Slide #3: Your Target Market and Opportunity
The third slide should be used to expand on who your ideal customer is and the number of customers there are. Discuss the total market size and how you position your startup in the market.
This is the section where you will detail the scope of the problem your startup is solving. Avoid defining your market as large, but instead, define your market as specific and reachable.
Your pitch will be more realistic the more specific you are.
Slide #4: Your Product/Service – The Solution
Here you will describe your service or product offering. Go into brief detail about how your customers are using your products or services to solve the problems you outlined in slide two.
While telling your story, try to stay focused on the problem your customers face and how you’re solving it with a solution instead of focusing only on your product or service.
Slide #5: Business Model or Revenue Model
Now it’s time to start touching on the financials of your startup. Describe how you’re making money, what you’re charging for products or services, and who’s paying the bills.
For example, some content sites will have advertisers paying the bills instead of users, so be sure to mention this if it’s relevant to your business.
However, keep an eye out for how long should pitch decks be. Plan your deck accordingly. Discuss how your prices compare in the larger market. Are you offering a budget-friendly product or service, or are you more high-end?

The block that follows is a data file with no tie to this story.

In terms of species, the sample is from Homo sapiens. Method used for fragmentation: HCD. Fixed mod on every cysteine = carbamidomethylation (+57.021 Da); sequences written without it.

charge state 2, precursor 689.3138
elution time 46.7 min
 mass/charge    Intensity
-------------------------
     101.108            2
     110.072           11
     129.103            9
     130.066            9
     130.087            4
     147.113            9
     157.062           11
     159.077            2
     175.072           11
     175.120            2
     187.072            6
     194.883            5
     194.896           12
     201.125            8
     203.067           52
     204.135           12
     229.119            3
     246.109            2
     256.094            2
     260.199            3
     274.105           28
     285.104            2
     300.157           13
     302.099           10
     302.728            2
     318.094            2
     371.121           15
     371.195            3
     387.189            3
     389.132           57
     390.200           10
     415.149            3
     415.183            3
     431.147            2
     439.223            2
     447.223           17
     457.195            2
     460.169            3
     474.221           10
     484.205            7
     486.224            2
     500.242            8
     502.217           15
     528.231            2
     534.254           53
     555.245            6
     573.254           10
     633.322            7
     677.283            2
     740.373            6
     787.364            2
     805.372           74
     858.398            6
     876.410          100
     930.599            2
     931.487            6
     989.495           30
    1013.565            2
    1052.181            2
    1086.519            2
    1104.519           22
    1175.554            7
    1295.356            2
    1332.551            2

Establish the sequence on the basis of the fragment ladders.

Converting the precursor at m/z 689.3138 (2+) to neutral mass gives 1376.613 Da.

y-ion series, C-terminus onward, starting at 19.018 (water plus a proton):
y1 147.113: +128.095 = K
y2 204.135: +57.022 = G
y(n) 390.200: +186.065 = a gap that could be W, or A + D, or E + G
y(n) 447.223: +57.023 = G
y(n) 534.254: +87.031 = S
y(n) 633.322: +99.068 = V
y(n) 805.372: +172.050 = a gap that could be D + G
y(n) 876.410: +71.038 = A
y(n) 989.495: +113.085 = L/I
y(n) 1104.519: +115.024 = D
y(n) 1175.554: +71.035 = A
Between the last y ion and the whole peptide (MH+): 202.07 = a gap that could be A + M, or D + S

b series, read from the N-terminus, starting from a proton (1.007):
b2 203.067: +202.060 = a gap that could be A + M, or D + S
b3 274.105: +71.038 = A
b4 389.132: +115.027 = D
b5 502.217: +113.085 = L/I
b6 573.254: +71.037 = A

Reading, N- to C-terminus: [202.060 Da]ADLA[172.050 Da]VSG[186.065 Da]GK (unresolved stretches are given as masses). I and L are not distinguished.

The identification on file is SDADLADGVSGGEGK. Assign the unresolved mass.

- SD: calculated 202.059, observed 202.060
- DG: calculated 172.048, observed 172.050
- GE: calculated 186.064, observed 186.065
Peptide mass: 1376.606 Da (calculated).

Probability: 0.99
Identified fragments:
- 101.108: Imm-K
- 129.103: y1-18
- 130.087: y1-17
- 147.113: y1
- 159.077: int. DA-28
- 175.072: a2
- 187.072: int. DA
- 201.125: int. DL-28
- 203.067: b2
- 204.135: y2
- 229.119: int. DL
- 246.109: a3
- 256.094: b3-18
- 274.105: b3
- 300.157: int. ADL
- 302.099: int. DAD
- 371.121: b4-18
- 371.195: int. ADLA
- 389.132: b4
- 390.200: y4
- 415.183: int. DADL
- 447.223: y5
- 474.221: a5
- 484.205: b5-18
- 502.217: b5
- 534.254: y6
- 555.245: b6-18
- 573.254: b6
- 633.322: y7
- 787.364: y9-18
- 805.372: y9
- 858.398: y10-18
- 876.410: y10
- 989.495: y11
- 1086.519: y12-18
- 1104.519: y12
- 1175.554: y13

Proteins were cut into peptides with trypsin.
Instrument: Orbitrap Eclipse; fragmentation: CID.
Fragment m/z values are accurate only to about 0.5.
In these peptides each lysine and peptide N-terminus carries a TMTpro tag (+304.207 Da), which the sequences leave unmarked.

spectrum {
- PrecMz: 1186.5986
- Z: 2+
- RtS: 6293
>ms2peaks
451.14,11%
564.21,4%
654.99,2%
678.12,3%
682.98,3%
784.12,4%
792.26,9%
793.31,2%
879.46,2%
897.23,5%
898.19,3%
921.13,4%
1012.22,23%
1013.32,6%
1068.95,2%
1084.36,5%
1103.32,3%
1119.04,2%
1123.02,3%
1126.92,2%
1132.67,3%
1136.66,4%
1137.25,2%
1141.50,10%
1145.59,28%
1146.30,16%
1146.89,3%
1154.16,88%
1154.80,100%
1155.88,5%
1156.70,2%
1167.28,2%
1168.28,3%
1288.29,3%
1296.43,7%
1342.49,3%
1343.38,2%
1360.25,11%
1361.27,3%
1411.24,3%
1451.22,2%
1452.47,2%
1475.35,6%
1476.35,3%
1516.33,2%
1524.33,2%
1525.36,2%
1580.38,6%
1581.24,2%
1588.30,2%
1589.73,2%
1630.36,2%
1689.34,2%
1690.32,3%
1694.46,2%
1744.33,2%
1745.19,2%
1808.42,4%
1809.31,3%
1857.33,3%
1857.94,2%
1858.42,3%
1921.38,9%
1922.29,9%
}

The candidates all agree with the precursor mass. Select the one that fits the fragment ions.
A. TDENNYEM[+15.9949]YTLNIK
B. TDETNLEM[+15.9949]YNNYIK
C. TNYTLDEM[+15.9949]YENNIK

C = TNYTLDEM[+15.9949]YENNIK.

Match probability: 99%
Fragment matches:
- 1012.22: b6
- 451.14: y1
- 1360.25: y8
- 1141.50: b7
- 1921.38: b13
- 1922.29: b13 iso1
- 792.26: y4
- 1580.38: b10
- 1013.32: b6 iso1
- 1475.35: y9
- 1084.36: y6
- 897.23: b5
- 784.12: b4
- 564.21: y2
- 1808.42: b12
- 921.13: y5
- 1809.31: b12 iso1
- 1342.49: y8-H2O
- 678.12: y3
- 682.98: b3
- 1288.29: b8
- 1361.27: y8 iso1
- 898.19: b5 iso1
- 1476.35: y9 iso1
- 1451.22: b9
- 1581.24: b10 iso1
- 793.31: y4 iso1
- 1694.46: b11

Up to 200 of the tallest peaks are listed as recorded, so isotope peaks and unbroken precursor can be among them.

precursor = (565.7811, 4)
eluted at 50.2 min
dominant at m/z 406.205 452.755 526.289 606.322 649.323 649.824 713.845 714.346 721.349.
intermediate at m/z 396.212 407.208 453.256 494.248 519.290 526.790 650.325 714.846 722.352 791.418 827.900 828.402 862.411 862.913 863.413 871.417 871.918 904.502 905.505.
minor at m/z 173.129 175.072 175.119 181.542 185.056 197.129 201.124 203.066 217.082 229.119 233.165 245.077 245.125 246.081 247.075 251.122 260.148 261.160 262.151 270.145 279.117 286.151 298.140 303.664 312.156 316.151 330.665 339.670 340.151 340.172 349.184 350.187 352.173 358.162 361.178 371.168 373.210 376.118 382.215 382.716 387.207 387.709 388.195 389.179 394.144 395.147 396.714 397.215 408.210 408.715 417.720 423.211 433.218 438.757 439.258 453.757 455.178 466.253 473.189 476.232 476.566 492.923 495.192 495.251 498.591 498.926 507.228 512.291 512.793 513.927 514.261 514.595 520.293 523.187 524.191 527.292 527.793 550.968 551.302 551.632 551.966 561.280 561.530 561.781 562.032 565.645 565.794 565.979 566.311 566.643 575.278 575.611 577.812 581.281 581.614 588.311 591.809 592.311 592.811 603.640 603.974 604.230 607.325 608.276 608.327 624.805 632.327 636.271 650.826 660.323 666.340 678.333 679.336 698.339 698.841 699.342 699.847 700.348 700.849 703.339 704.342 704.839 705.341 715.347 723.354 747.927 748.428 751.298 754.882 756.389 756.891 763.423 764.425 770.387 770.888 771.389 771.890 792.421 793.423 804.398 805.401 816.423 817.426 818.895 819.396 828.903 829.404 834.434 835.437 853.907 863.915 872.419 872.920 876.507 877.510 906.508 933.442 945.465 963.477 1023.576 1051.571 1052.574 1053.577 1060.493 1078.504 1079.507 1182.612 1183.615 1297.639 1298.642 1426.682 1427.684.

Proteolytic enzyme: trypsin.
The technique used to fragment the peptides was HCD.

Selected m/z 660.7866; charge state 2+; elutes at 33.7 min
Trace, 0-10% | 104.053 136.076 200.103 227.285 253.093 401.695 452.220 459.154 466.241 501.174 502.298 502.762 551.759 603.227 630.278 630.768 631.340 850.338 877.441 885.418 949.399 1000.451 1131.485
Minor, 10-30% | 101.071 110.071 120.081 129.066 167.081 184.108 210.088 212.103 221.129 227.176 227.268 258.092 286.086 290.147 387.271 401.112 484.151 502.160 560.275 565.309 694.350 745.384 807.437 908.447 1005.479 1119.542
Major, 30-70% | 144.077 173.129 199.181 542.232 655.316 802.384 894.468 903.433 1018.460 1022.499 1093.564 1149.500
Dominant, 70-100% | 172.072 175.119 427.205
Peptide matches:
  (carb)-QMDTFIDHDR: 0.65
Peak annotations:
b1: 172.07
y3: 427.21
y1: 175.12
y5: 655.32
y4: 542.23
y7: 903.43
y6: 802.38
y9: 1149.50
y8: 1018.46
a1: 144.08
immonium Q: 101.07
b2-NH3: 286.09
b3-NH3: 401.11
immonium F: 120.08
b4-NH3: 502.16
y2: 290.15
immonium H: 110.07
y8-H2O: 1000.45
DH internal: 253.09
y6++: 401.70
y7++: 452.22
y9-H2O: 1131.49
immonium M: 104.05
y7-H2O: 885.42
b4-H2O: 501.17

Slide #6: Validation
By proving some aspect of your business model from having early adopters or early sales, you show investors that there’s less risk.
By demonstrating that your product or service solves the problem you previously identified, you validate your startup.
If you’ve achieved any milestones or significant goals, discuss them here. You can also speak about what next steps you’ll be taking.
Slide #7: Your Sales and Marketing Strategy
Discuss how you plan on getting new customers and what your sales process will involve. Explain how you will get your product or service in front of prospective customers.
Outline your marketing strategy in detail. It’s crucial to have as much info as possible about the challenges you may face while getting new customers. Having an understanding of your target market will come in handy at this point.
Slide #8: Why You and Your Team are the Best
Go into detail about why you and your team are the right people to run the startup and what experiences you have that others don’t have.
Point out who the leading team members are, what expertise they’re bringing to your startup, and highlight their successes at their previous companies.
Identify the various significant positions that are still available if your team is still incomplete, and mention why each of those positions is important to your startup’s growth.
Slide #9: Financials
Investors are going to want to see your startup’s financials, including the following:
- Sales forecast
- Income statement, which is also known as a profit and loss statement
- Cash flow forecast for at least 3 years
Avoid adding detailed spreadsheets to your pitch deck, but instead, have charts that show total profits and expenses, total customers, and sales.
Be realistic with your projections, as investors will almost always cut your forecasts in half. It will be advantageous to give details of your growth based on the traction you already have.
Slide #10: Your Competition